A Jesus Christ Series: Part 15 — Pondering the 2013 Christmas Show
Each year over 40,000 people choose to attend the Christmas Show Awaited at Crossroads church in Cincinnati. I’ve attended several, and was surprised when several of Pat’s and my friends chose to attend this as our annual Christmas gathering this year. In the past our Christmas event with these friends has been things like the Christmas concert put on by the University of Cincinnati Conservatory of Music.
I was even more surprised when afterwards all of them had nothing but praise for the show – its professionalism, its lively energy with dancing and music, its inspiring message of light, life and freedom coming into the fallen world through Jesus Christ, and subtle referencing of Crossroad’s mission of outreach and service. And its central theme was clearly presented – the promise that Jesus would set us free (Though nowhere did the Show say how this freedom came about or what this would be freedom from – oh yes, freedom from sin, but what does “freedom from sin” mean exactly?)
The bulletin was clear, focused and quite attractively done. Even the professional hospitality aspects of coffee, cookies, and well-managed traffic control were included – and all for free. Nothing could have been improved upon in my book. What was there not to be moved and inspired by in such an outpouring signifying the reason for the season?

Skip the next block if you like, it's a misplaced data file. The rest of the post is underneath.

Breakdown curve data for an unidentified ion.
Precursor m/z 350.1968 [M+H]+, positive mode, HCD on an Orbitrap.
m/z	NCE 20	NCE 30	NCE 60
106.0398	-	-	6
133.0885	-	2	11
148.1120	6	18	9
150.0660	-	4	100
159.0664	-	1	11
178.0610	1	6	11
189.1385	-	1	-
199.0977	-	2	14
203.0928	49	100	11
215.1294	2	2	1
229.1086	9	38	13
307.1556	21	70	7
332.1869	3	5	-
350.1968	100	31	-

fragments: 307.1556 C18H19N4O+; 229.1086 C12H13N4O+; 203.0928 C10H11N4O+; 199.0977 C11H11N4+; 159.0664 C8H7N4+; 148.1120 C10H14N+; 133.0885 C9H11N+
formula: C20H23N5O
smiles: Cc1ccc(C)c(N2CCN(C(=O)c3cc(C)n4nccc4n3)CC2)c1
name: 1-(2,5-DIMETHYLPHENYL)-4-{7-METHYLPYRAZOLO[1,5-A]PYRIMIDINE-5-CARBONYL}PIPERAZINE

And yet I had to ask myself why I was uncomfortable, anxious even, and not that inspired this year. This dis-ease with the show was something for me to ponder and explore, especially this year with all my writing about Jesus Christ.
Just before the show began I leaned over and shared with one of our friends that I was pleased that message of Jesus Christ was getting shared on such a broad scale in this event. With this as my sense, why did the show not mean more to me personally? Why could I not relax? And is that OK?
During the show I found myself noting down a few observations. Why could I not just let it play out, take it in, appreciate the artistry and enjoy the performance as the show that it was? Just leaving well enough alone is just not me I guess, so here is some of what arose in my awareness.
First the show was quite literal in its presentation – and this literalness was reinforced by the senior pastor who narrated the introduction – Satan disguised as a serpent really did tempt Adam and Eve in the Garden, Mary really was a virgin, there were real angels appearing to shepherds, wise men (astrologers?) did come from the east following a star that “rested” over the manger where Jesus lay. While I believe this all may have occurred in some symbolic way and, if so, has meaning on some level, for me the meaning of these particularities does not lie in their literalness. Something much more is represented in this archetypal story, the true meaning of Myth. My 14 blog entries on Jesus Christ (posted since July) speak to some of these deeper meanings of the Jesus Christ story for me.